PepsiCo told the PPV & FR authority that Robert W Hoopes—a senior scientist at their Frito-Lay agricultural research unit who holds the most potato patents in the world—was the original breeder of FL 2027,  and that in September 2003, Hoopes assigned the variety to Recot Inc, (the previous name of Frito Lay North America, a subsidiary of PepsiCo Inc), at a consideration of US$ 1.

This assignment deed was unstamped, and therefore could not be relied upon for registration—it was also not on a company letterhead , nor did it have witnesses’ signatures, the authority held, censuring the company and also the PPV&FR registrar.  


“I find it most unconvincing to believe an organised business conglomerate with more than a century of global IP protection-related experiences made such omissions by oversight,” said the order, signed by PPV&FR authority chairman K V Prabhu .    


Case Won, Struggle For Seed Rights Continues

The PepsiCo-Gujarat case has emerged as one of the first real tests of the functioning of India’s intellectual property regime on plant varieties. 

It was in the wake of India becoming a signatory to the World Trade Organisation’s Agreement on Trade Related Intellectual Property Rights (TRIPS) that the PPV &FR Act was enacted. 

“We fought tooth and nail and eventually prevailed on the issue of farmers’ rights,” said Suman Sahai, PhD, founder and chairperson of Gene Campaign, a research and advocacy organisation set up in 1993 by a group of scientists concerned about the impact of international developments on the genetic resources of a still-developing India, and on the livelihood security of rural communities. Sahai, a vociferous opponent of patents on seeds, honoured with the Padma Shri later in 2011, was on the expert committee drafting the law.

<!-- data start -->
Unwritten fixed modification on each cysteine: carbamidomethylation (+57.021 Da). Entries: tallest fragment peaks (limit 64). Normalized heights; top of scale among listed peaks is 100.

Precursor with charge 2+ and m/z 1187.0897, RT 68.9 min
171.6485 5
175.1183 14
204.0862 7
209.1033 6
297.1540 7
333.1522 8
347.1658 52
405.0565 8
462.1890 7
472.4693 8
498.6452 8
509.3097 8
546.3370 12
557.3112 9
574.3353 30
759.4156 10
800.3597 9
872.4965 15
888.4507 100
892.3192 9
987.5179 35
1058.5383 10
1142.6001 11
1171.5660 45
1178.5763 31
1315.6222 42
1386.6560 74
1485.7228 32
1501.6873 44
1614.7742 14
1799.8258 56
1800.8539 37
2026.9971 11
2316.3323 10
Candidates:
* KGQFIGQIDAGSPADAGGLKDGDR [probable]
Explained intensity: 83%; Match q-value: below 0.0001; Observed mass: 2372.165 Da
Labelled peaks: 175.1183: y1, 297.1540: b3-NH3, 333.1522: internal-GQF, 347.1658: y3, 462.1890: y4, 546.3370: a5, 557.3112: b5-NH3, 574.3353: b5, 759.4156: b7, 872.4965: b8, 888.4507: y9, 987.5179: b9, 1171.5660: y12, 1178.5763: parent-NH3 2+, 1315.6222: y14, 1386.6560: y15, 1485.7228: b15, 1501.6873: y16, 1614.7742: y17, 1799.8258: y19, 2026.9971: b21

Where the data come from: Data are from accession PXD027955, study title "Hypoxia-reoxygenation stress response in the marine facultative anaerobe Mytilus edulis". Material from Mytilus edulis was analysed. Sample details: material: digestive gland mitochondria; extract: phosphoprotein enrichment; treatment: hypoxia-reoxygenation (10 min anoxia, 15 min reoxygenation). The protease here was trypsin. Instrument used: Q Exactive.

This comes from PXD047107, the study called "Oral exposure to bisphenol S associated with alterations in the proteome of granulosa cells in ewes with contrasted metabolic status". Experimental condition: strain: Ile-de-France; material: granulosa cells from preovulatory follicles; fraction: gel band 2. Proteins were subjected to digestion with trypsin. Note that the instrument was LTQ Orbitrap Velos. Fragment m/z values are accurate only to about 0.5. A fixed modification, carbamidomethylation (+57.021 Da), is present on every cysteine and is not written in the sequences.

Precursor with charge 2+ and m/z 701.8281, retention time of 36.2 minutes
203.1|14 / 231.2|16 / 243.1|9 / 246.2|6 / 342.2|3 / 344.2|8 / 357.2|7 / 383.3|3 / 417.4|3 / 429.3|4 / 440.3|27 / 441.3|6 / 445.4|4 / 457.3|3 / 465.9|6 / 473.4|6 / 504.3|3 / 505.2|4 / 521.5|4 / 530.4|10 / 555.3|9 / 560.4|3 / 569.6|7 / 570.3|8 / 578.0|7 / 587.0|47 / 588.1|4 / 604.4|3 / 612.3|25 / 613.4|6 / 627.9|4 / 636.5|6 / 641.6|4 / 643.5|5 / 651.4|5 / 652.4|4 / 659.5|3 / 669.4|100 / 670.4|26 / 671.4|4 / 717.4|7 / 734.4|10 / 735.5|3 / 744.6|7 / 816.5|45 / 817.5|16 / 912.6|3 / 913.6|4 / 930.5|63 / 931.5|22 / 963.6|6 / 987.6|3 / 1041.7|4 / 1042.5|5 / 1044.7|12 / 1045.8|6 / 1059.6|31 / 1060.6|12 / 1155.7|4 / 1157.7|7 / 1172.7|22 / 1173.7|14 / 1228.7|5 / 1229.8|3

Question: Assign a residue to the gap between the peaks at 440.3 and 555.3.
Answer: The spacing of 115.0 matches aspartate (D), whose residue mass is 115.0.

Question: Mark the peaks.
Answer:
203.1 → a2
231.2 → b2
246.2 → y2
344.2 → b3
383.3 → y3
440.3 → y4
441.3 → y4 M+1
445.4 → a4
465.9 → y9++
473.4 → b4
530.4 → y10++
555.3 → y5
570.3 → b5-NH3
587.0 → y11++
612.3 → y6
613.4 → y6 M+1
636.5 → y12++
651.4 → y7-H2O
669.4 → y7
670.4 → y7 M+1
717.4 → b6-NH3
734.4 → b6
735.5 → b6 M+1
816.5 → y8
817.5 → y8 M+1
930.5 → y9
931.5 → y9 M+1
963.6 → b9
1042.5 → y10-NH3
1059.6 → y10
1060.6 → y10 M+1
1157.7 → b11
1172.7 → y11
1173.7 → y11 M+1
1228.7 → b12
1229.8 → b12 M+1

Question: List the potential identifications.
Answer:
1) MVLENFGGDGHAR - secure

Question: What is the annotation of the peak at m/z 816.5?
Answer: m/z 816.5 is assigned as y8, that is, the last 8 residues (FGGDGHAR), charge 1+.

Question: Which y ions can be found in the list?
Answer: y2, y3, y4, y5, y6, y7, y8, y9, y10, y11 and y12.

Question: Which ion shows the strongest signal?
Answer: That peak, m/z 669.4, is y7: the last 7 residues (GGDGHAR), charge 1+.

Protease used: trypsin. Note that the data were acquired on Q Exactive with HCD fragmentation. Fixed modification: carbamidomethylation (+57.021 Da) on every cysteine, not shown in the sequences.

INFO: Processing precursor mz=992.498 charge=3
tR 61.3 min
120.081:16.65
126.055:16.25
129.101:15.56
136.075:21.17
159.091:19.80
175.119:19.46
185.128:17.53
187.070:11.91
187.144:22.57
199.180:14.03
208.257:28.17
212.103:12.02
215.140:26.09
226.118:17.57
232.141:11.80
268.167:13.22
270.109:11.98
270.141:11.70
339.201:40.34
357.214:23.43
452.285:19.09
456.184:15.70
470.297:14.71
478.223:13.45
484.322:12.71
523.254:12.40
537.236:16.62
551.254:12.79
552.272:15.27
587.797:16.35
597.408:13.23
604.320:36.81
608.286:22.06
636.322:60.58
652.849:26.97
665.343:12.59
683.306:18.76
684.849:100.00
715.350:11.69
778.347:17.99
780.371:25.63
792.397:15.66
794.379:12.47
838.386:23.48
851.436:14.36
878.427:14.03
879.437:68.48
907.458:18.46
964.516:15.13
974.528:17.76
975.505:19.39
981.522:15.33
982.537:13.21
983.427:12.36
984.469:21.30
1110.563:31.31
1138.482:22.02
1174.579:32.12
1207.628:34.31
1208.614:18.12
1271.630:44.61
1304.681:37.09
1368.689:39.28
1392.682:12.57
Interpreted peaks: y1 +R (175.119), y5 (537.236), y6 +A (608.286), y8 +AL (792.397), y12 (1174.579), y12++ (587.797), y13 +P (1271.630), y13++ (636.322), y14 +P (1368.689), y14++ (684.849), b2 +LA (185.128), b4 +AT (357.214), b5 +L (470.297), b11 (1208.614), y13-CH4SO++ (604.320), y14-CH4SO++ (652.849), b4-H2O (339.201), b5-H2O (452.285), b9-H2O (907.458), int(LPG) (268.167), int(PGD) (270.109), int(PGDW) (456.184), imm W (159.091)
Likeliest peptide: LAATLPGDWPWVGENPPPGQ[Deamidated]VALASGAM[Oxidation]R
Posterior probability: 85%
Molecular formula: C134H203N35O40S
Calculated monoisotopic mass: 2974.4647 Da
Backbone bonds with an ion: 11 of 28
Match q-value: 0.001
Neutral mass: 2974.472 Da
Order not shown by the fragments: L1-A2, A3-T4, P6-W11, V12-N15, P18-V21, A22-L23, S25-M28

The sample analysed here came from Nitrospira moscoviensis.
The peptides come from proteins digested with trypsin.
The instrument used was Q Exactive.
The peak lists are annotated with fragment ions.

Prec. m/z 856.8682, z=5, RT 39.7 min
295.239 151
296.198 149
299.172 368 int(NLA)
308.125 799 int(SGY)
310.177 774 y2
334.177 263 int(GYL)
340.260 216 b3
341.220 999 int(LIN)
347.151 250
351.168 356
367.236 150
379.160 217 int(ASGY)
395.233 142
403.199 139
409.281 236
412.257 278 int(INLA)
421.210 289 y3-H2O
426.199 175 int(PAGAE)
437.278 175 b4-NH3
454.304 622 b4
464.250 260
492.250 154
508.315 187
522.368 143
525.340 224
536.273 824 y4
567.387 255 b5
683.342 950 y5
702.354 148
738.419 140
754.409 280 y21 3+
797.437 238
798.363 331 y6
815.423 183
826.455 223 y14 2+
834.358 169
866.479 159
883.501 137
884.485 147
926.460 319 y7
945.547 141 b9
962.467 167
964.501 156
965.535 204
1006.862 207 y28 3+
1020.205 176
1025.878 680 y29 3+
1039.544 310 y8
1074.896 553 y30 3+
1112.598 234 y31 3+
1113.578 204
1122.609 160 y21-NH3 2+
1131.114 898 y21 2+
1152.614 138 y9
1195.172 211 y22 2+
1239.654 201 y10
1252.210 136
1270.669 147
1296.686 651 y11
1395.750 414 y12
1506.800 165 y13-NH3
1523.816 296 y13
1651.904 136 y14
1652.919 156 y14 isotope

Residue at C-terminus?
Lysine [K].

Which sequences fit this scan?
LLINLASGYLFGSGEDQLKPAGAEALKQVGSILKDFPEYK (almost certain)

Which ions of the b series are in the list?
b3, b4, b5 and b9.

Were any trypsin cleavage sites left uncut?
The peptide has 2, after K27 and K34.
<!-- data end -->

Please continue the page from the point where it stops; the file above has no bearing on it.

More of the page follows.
The PPV&FR Act is the only such law in the world that gives farmers inalienable rights, Sahai told Article 14. “Every other law gives farmers exemptions — the principal right is that of the breeder,” she said.

In a consultative process that took years, Sahai and others fought against allowing patents on plant varieties. Once a sui generis (of its own, referring to every signatory country’s option to legislate for itself ) legislation was agreed upon, Sahai and others fought to include the much-contested clause 39 (1) (iv), pertaining to the farmer’s right to sell seeds, even of a variety registered or protected under the Act. 

“The reasoning I gave the Parliamentary committees was that ours is a tradition where farmers are India’s biggest seed producers, they can only survive if this system continues,” Sahai said.